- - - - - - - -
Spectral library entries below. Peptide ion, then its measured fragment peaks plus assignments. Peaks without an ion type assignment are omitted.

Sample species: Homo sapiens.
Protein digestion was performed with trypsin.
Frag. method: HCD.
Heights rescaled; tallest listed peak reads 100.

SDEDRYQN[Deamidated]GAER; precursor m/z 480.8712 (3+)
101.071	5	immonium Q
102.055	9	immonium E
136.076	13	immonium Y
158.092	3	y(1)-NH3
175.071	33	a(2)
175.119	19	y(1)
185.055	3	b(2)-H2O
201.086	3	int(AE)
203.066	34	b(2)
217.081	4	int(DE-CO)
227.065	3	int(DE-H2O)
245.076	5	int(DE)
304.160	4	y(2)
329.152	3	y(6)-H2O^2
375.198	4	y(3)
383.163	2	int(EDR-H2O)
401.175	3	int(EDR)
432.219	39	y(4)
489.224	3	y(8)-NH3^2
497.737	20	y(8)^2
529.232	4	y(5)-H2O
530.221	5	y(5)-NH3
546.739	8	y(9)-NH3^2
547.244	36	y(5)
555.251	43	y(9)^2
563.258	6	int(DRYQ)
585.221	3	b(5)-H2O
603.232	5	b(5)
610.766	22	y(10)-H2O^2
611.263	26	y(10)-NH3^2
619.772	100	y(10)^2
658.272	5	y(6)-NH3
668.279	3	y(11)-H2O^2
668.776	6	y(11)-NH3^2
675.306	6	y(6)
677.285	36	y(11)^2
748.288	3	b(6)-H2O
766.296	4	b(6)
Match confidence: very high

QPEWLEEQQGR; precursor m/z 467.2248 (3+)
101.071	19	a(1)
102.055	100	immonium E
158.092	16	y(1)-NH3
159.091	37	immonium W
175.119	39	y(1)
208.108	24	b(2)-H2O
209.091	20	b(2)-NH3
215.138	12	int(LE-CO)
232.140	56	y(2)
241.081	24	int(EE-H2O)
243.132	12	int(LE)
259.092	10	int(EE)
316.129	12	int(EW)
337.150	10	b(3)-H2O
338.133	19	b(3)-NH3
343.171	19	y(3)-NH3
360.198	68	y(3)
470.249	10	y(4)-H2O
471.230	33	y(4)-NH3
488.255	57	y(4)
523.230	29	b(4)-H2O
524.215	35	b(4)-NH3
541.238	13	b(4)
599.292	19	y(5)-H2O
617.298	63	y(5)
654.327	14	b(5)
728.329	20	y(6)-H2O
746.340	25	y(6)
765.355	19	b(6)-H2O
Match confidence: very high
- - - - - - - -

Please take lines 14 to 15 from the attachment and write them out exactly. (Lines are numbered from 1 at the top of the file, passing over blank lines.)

201.086	3	int(AE)
203.066	34	b(2)